Spafford's proposal was selected by a jury that included architects, arts educators, and arts patrons. In an interview with the jury, he made a point of mentioning his reputation for controversy. His work had been shown in many galleries and museums since the dust-up over the Rape of Europa at the Bellevue Arts and Crafts Fair, and it had often provoked strong reactions. For example, the images that were reproduced in the announcement of a show at the Francine Seders Gallery in December 1968 were so upsetting to one self-described "art collector and patron" that she mailed it back. "I am returning this invitation to you as I find it so repulsive and degrading that I don't want it in my home," she wrote (Andrus). "I was very, very careful to tell the jury that that a lot of people didn't like my work," said Spafford. "And they said they didn't care" (Karlstrom).
Spafford was awarded the commission in September 1980. His UW art department colleague Alden Mason (1919-2013) was hired at the same time to create two murals for the Senate chambers. Both artists displayed drawings of their proposals during a reception in Olympia, after the selections were announced. No legislators attended. The Hercules murals were installed on the north and south walls of the House chamber in July 1981. At that point, they set off an uproar. Some legislators saw sexual overtones in the stark, monochrome images. Others thought they were too modern for the stately capitol. Still others wanted the money spent on social services rather than art. After months of debate, the House voted to cover the panels with draperies. Meanwhile, it cancelled the remaining two murals (a judge later ordered the state to pay Spafford the $35,000 it owed him for the unfinished work).
"Basically I did what was expected and then I got punished for it," said Spafford (Tate interview).
The battle over the murals lasted for years and involved numerous legislative hearings, extensive media attention, a major lawsuit, and considerable taxpayer expense. The murals were uncovered in 1989, after seven years of being hidden behind curtains, but four years later, they were taken down from the walls and put into storage, at a cost of $162,000 -- nearly double what the state had paid Spafford to create them. The two murals that Alden Mason had created for the Senate chambers had been removed earlier, on the grounds that they were too abstract for their setting. Altogether, the legislature spent about half a million tax dollars on murals for the House and Senate, including legal expenses, and ended up with bare walls.
The Spafford and Mason murals were eventually resurrected and installed at Centralia College, although both artists said they would rather see the site-specific works destroyed than hung in another location. The college acquired the Mason murals for its central library in 1991. The Hercules murals were installed in the college's new performance hall two years later. Spafford refused an invitation to attend the unveiling ceremony and said he wished he had never created the murals in the first place. College officials acknowledged his concerns but defended the murals' preservation and display. "These are irreplaceable pieces of art that were purchased by the taxpayers of the state," said Don Frey, spokesman for the college. "I believe the public has a right to be able to see them" (The Seattle Times, September 3, 2003).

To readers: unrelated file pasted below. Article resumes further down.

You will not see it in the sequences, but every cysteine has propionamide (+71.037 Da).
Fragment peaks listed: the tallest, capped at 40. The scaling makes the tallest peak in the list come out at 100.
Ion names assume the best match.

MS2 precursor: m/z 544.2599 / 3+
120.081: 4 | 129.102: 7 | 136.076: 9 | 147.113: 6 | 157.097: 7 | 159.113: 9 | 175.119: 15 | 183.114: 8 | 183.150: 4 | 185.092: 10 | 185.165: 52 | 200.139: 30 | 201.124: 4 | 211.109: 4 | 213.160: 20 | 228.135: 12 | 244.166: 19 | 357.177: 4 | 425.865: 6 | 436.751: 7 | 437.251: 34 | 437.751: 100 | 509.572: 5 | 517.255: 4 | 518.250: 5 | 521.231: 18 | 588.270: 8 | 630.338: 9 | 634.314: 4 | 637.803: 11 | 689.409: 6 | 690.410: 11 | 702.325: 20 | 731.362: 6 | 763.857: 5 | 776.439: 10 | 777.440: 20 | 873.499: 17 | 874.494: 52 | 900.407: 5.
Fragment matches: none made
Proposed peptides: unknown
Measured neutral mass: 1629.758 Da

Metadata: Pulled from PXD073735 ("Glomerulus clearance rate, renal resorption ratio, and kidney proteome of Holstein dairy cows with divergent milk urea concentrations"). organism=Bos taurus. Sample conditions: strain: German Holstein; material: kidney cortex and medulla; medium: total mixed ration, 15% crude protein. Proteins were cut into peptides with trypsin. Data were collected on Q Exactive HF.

Vindication for Spafford
Spafford continued to teach, paint, and exhibit his work throughout the period of contentiousness over the murals, and beyond. The Seattle Art Museum (SAM) bought a Labors of Hercules diptych that he had painted in 1977 and included it in a retrospective of his paintings, drawings, and collages in March and April, 1982. Critic Matthew Kangas called it "a gesture of institutional support" at a time when Spafford's own labors as an artist were under fire (Art in America). Another gesture of support came from the American Academy and Institute of Arts and Letters, which gave Spafford a coveted $5,000 visual arts award in 1983 and included his work in an academy exhibit in New York that year.
In 1985, Spafford stepped into the public art arena for a third time, accepting a commission to create a piece for the Seattle Opera House. Departing from his usual Greco-Roman theme, he produced Thirteen Ways of Looking at a Blackbird, based on the Wallace Stevens poem of that title. The work consisted of 13 panels, one per stanza. "The results vindicate the original Olympia jury's faith in him," Kangas wrote after the dedication ceremony in December 1986 (The Weekly).
The Seattle Art Museum honored Spafford with another solo exhibit in 1986. In an essay written for the exhibit, Bruce Guenther, curator of contemporary art at SAM, called Spafford one of the Northwest's most original and compelling artists. "Drawing on the imagery of myths such as Hercules, Icarus, and Leda and the Swan, Spafford has created a body of work of rare intelligence and power," he wrote. "His vision is a timeless one, conveying both an affirmation of life and a deep awareness of mortality. Spafford's paintings are provocative, emphatic statements that haunt memory" ("Michael Spafford").